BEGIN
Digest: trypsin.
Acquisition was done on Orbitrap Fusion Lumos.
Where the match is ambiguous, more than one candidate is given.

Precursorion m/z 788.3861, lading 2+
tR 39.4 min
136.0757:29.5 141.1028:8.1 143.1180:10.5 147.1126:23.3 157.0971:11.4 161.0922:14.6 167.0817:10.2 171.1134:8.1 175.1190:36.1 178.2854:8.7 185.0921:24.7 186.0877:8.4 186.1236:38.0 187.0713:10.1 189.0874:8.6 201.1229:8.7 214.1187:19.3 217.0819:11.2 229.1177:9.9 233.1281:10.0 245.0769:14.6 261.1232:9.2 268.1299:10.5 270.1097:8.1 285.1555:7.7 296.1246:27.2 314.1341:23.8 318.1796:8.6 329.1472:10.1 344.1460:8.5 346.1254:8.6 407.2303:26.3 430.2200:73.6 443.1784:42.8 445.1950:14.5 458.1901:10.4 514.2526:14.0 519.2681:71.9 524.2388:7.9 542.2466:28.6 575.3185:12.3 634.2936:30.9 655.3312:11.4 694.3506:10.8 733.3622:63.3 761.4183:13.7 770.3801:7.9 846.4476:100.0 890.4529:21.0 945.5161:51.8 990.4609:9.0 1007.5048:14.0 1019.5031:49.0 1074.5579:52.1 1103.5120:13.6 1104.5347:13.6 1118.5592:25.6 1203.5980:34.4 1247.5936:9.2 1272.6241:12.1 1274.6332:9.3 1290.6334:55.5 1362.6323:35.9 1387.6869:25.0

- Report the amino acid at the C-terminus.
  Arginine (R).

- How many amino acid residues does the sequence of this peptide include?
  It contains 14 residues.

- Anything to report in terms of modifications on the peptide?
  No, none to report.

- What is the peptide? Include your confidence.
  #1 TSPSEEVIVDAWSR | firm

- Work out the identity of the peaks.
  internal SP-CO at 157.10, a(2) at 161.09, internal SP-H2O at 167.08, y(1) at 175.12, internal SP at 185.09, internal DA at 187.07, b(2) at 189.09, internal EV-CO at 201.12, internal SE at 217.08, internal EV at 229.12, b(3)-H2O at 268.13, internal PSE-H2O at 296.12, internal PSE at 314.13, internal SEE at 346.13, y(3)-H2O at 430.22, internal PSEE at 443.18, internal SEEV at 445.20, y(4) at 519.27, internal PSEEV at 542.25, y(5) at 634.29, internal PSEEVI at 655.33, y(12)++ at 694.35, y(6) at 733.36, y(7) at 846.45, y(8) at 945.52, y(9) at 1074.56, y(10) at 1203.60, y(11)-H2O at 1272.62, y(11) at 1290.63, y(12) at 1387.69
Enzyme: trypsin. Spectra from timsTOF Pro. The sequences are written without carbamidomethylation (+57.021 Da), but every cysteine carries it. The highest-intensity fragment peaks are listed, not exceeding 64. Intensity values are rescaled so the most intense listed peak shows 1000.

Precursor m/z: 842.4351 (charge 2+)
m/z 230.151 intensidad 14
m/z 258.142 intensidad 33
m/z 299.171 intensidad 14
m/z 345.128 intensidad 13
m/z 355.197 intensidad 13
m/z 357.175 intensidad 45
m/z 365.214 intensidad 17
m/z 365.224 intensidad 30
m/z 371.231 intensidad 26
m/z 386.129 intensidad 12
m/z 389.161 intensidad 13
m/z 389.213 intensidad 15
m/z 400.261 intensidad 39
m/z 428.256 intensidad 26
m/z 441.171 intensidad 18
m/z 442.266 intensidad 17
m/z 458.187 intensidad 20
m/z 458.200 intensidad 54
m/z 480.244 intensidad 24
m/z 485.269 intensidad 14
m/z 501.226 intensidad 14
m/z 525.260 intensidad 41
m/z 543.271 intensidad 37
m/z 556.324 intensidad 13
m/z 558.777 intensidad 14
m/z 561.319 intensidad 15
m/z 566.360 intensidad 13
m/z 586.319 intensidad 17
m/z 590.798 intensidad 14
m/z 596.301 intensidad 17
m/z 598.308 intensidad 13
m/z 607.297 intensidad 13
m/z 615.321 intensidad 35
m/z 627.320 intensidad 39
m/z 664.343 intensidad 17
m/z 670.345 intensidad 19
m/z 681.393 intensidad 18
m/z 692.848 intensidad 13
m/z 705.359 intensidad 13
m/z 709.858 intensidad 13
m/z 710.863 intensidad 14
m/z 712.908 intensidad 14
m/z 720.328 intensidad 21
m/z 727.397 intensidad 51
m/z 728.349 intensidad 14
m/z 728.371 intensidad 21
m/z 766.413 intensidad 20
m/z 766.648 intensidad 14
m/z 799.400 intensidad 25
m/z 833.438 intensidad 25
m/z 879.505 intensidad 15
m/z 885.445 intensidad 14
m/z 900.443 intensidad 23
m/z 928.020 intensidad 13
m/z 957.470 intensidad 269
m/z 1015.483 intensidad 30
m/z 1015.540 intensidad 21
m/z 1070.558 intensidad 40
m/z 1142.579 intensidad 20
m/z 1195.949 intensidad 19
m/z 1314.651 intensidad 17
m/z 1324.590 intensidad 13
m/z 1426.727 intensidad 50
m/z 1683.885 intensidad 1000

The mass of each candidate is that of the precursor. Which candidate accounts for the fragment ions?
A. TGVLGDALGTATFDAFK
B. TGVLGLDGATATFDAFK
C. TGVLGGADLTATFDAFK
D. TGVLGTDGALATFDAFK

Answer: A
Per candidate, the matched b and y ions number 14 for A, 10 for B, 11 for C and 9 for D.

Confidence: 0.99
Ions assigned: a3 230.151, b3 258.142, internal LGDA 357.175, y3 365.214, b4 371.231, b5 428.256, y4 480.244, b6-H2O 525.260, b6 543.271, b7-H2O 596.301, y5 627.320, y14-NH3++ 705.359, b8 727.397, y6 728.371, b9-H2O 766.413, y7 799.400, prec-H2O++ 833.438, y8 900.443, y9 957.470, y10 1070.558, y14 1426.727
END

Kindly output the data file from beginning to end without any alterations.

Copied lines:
Digest: trypsin.
Acquisition was done on Orbitrap Fusion Lumos.
Where the match is ambiguous, more than one candidate is given.

Precursorion m/z 788.3861, lading 2+
tR 39.4 min
136.0757:29.5 141.1028:8.1 143.1180:10.5 147.1126:23.3 157.0971:11.4 161.0922:14.6 167.0817:10.2 171.1134:8.1 175.1190:36.1 178.2854:8.7 185.0921:24.7 186.0877:8.4 186.1236:38.0 187.0713:10.1 189.0874:8.6 201.1229:8.7 214.1187:19.3 217.0819:11.2 229.1177:9.9 233.1281:10.0 245.0769:14.6 261.1232:9.2 268.1299:10.5 270.1097:8.1 285.1555:7.7 296.1246:27.2 314.1341:23.8 318.1796:8.6 329.1472:10.1 344.1460:8.5 346.1254:8.6 407.2303:26.3 430.2200:73.6 443.1784:42.8 445.1950:14.5 458.1901:10.4 514.2526:14.0 519.2681:71.9 524.2388:7.9 542.2466:28.6 575.3185:12.3 634.2936:30.9 655.3312:11.4 694.3506:10.8 733.3622:63.3 761.4183:13.7 770.3801:7.9 846.4476:100.0 890.4529:21.0 945.5161:51.8 990.4609:9.0 1007.5048:14.0 1019.5031:49.0 1074.5579:52.1 1103.5120:13.6 1104.5347:13.6 1118.5592:25.6 1203.5980:34.4 1247.5936:9.2 1272.6241:12.1 1274.6332:9.3 1290.6334:55.5 1362.6323:35.9 1387.6869:25.0

- Report the amino acid at the C-terminus.
  Arginine (R).

- How many amino acid residues does the sequence of this peptide include?
  It contains 14 residues.

- Anything to report in terms of modifications on the peptide?
  No, none to report.

- What is the peptide? Include your confidence.
  #1 TSPSEEVIVDAWSR | firm

- Work out the identity of the peaks.
  internal SP-CO at 157.10, a(2) at 161.09, internal SP-H2O at 167.08, y(1) at 175.12, internal SP at 185.09, internal DA at 187.07, b(2) at 189.09, internal EV-CO at 201.12, internal SE at 217.08, internal EV at 229.12, b(3)-H2O at 268.13, internal PSE-H2O at 296.12, internal PSE at 314.13, internal SEE at 346.13, y(3)-H2O at 430.22, internal PSEE at 443.18, internal SEEV at 445.20, y(4) at 519.27, internal PSEEV at 542.25, y(5) at 634.29, internal PSEEVI at 655.33, y(12)++ at 694.35, y(6) at 733.36, y(7) at 846.45, y(8) at 945.52, y(9) at 1074.56, y(10) at 1203.60, y(11)-H2O at 1272.62, y(11) at 1290.63, y(12) at 1387.69
Enzyme: trypsin. Spectra from timsTOF Pro. The sequences are written without carbamidomethylation (+57.021 Da), but every cysteine carries it. The highest-intensity fragment peaks are listed, not exceeding 64. Intensity values are rescaled so the most intense listed peak shows 1000.

Precursor m/z: 842.4351 (charge 2+)
m/z 230.151 intensidad 14
m/z 258.142 intensidad 33
m/z 299.171 intensidad 14
m/z 345.128 intensidad 13
m/z 355.197 intensidad 13
m/z 357.175 intensidad 45
m/z 365.214 intensidad 17
m/z 365.224 intensidad 30
m/z 371.231 intensidad 26
m/z 386.129 intensidad 12
m/z 389.161 intensidad 13
m/z 389.213 intensidad 15
m/z 400.261 intensidad 39
m/z 428.256 intensidad 26
m/z 441.171 intensidad 18
m/z 442.266 intensidad 17
m/z 458.187 intensidad 20
m/z 458.200 intensidad 54
m/z 480.244 intensidad 24
m/z 485.269 intensidad 14
m/z 501.226 intensidad 14
m/z 525.260 intensidad 41
m/z 543.271 intensidad 37
m/z 556.324 intensidad 13
m/z 558.777 intensidad 14
m/z 561.319 intensidad 15
m/z 566.360 intensidad 13
m/z 586.319 intensidad 17
m/z 590.798 intensidad 14
m/z 596.301 intensidad 17
m/z 598.308 intensidad 13
m/z 607.297 intensidad 13
m/z 615.321 intensidad 35
m/z 627.320 intensidad 39
m/z 664.343 intensidad 17
m/z 670.345 intensidad 19
m/z 681.393 intensidad 18
m/z 692.848 intensidad 13
m/z 705.359 intensidad 13
m/z 709.858 intensidad 13
m/z 710.863 intensidad 14
m/z 712.908 intensidad 14
m/z 720.328 intensidad 21
m/z 727.397 intensidad 51
m/z 728.349 intensidad 14
m/z 728.371 intensidad 21
m/z 766.413 intensidad 20
m/z 766.648 intensidad 14
m/z 799.400 intensidad 25
m/z 833.438 intensidad 25
m/z 879.505 intensidad 15
m/z 885.445 intensidad 14
m/z 900.443 intensidad 23
m/z 928.020 intensidad 13
m/z 957.470 intensidad 269
m/z 1015.483 intensidad 30
m/z 1015.540 intensidad 21
m/z 1070.558 intensidad 40
m/z 1142.579 intensidad 20
m/z 1195.949 intensidad 19
m/z 1314.651 intensidad 17
m/z 1324.590 intensidad 13
m/z 1426.727 intensidad 50
m/z 1683.885 intensidad 1000

The mass of each candidate is that of the precursor. Which candidate accounts for the fragment ions?
A. TGVLGDALGTATFDAFK
B. TGVLGLDGATATFDAFK
C. TGVLGGADLTATFDAFK
D. TGVLGTDGALATFDAFK

Answer: A
Per candidate, the matched b and y ions number 14 for A, 10 for B, 11 for C and 9 for D.

Confidence: 0.99
Ions assigned: a3 230.151, b3 258.142, internal LGDA 357.175, y3 365.214, b4 371.231, b5 428.256, y4 480.244, b6-H2O 525.260, b6 543.271, b7-H2O 596.301, y5 627.320, y14-NH3++ 705.359, b8 727.397, y6 728.371, b9-H2O 766.413, y7 799.400, prec-H2O++ 833.438, y8 900.443, y9 957.470, y10 1070.558, y14 1426.727